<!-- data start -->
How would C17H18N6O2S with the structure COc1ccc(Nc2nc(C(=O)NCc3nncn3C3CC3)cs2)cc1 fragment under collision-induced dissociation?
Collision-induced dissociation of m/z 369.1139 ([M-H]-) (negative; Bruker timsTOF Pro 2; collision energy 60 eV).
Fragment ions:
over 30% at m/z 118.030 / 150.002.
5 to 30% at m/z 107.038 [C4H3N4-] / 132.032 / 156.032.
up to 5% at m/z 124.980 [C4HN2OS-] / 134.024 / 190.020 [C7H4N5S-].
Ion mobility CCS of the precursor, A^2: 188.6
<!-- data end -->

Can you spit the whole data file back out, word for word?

How would C17H18N6O2S with the structure COc1ccc(Nc2nc(C(=O)NCc3nncn3C3CC3)cs2)cc1 fragment under collision-induced dissociation?
Collision-induced dissociation of m/z 369.1139 ([M-H]-) (negative; Bruker timsTOF Pro 2; collision energy 60 eV).
Fragment ions:
over 30% at m/z 118.030 / 150.002.
5 to 30% at m/z 107.038 [C4H3N4-] / 132.032 / 156.032.
up to 5% at m/z 124.980 [C4HN2OS-] / 134.024 / 190.020 [C7H4N5S-].
Ion mobility CCS of the precursor, A^2: 188.6